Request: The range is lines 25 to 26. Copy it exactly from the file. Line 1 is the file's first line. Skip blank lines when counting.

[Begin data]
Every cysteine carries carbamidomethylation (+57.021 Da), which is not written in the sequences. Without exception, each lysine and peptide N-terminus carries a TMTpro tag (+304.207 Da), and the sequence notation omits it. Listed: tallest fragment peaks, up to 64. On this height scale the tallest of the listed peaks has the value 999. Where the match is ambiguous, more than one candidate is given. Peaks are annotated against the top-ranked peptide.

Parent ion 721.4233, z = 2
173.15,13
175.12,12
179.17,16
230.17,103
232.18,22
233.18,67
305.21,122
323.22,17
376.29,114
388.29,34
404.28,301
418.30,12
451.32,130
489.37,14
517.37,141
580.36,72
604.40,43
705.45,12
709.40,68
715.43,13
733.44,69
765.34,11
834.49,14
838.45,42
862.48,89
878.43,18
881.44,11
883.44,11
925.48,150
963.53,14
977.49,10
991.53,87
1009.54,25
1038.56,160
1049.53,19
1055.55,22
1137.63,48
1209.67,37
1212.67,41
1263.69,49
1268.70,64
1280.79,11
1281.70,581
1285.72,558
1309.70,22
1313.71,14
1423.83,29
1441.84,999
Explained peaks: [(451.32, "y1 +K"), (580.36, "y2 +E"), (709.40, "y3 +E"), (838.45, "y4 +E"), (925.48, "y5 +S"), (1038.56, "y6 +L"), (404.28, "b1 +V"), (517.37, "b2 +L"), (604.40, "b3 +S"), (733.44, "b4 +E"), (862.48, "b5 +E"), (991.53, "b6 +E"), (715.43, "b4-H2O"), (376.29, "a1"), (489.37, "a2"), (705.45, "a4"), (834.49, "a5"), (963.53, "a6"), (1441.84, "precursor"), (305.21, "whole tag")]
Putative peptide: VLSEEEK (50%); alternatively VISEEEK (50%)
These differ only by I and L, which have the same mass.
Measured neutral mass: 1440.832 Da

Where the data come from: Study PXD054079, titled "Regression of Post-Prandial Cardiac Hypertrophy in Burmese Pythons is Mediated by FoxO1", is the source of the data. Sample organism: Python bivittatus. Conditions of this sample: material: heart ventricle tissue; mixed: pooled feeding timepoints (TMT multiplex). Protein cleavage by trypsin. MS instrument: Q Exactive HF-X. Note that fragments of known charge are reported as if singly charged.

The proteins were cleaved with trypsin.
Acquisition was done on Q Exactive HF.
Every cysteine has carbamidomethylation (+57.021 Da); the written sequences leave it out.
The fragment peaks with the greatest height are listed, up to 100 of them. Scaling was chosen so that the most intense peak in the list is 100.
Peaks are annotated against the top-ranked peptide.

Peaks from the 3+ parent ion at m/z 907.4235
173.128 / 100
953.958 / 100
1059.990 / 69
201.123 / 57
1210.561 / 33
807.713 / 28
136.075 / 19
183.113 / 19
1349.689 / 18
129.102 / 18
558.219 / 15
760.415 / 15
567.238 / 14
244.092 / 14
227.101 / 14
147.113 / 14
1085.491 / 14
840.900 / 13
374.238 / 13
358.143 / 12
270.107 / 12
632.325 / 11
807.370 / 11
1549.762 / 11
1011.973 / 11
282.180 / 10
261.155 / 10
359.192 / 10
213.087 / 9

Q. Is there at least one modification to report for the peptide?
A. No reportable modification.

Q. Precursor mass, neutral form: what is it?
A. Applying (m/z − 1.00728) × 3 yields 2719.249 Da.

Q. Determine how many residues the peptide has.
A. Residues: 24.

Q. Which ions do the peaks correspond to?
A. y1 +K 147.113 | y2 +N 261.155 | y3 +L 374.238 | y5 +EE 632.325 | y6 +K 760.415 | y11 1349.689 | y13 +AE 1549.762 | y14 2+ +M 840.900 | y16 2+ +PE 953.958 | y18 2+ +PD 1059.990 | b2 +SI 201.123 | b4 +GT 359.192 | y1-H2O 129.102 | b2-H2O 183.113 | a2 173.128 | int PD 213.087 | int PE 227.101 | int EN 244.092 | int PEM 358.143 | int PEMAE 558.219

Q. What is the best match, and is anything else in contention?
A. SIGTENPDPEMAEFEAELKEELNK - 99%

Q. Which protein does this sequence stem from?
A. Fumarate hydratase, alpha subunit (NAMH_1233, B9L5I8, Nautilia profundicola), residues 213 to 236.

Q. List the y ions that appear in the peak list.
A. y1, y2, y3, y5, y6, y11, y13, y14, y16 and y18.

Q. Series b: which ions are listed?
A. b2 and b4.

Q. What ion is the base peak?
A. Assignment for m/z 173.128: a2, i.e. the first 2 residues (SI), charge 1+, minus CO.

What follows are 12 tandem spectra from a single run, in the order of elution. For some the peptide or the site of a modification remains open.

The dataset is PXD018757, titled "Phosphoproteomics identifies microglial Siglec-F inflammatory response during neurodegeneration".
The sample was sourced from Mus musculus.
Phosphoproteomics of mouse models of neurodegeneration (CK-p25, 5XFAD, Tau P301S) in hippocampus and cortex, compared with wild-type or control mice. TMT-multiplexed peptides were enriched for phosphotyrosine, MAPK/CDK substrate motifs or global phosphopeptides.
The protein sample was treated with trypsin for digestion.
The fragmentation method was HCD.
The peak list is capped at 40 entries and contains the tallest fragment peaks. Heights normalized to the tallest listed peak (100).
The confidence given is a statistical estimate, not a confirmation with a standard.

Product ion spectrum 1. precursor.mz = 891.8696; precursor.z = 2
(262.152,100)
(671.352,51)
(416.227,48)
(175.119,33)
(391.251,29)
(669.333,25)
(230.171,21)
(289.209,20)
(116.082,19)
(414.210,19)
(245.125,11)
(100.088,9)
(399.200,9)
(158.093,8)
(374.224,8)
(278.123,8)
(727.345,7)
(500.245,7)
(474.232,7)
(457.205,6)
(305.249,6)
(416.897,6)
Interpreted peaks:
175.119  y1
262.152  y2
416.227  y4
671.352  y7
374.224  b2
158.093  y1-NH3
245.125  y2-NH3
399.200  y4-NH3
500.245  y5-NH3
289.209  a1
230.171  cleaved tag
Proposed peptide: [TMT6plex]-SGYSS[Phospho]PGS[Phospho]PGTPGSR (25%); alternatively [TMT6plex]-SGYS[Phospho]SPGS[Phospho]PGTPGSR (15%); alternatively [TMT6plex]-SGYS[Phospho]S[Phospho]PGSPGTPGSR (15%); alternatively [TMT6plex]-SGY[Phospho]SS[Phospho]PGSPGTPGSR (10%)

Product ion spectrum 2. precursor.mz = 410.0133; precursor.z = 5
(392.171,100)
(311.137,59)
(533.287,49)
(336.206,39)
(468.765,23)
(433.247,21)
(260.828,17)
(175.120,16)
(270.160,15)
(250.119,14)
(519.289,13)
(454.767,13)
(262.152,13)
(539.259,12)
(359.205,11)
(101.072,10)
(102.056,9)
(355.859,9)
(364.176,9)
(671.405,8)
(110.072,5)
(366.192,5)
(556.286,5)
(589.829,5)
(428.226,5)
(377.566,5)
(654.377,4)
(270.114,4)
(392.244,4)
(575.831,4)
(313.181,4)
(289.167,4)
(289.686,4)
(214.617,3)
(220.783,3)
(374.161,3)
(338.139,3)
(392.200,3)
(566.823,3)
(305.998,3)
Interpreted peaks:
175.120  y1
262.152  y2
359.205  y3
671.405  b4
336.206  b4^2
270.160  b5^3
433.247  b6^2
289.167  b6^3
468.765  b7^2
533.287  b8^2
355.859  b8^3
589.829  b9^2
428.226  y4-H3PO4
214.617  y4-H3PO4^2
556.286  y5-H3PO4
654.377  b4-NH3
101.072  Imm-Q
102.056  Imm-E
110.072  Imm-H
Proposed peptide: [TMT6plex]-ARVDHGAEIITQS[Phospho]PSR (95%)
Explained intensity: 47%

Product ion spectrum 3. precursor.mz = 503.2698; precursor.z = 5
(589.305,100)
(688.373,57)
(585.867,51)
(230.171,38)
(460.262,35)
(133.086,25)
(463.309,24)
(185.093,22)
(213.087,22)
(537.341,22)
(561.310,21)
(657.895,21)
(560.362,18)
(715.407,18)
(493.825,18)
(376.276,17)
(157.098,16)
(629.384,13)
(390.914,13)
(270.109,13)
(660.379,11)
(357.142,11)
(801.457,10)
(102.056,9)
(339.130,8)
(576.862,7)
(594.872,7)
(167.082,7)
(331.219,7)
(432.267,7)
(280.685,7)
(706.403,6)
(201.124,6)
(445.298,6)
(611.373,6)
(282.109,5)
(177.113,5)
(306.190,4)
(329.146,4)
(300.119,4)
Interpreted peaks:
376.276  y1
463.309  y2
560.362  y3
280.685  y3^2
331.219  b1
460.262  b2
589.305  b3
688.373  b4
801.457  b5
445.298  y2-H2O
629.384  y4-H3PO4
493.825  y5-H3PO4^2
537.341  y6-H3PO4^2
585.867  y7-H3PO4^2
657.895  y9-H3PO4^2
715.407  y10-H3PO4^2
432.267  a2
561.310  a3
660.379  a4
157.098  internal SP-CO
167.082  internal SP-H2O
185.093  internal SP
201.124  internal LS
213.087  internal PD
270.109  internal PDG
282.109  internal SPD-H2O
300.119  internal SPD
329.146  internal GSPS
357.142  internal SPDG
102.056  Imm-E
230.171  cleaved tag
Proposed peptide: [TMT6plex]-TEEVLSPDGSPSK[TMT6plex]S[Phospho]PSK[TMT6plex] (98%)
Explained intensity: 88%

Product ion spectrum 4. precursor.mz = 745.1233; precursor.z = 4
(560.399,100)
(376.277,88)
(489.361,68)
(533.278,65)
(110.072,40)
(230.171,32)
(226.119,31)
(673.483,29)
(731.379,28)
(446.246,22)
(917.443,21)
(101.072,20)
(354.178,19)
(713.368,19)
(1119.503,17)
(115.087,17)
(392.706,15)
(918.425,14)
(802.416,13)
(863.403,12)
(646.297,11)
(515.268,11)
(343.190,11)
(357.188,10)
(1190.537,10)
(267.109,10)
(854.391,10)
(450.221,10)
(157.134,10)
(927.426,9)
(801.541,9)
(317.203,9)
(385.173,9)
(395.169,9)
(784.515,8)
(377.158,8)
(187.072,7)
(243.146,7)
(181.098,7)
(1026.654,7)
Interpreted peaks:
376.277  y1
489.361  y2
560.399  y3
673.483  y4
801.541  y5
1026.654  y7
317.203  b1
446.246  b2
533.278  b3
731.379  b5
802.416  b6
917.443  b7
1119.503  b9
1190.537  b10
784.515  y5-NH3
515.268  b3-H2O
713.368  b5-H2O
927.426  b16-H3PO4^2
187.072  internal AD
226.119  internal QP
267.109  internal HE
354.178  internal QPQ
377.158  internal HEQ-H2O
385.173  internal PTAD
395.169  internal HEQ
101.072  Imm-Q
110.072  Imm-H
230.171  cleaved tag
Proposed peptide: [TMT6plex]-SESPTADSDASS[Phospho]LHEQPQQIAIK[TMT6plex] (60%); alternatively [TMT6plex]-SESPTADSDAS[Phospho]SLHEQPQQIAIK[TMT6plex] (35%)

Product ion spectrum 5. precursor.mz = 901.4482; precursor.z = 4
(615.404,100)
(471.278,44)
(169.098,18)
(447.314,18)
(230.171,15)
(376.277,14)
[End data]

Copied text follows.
834.49,14
838.45,42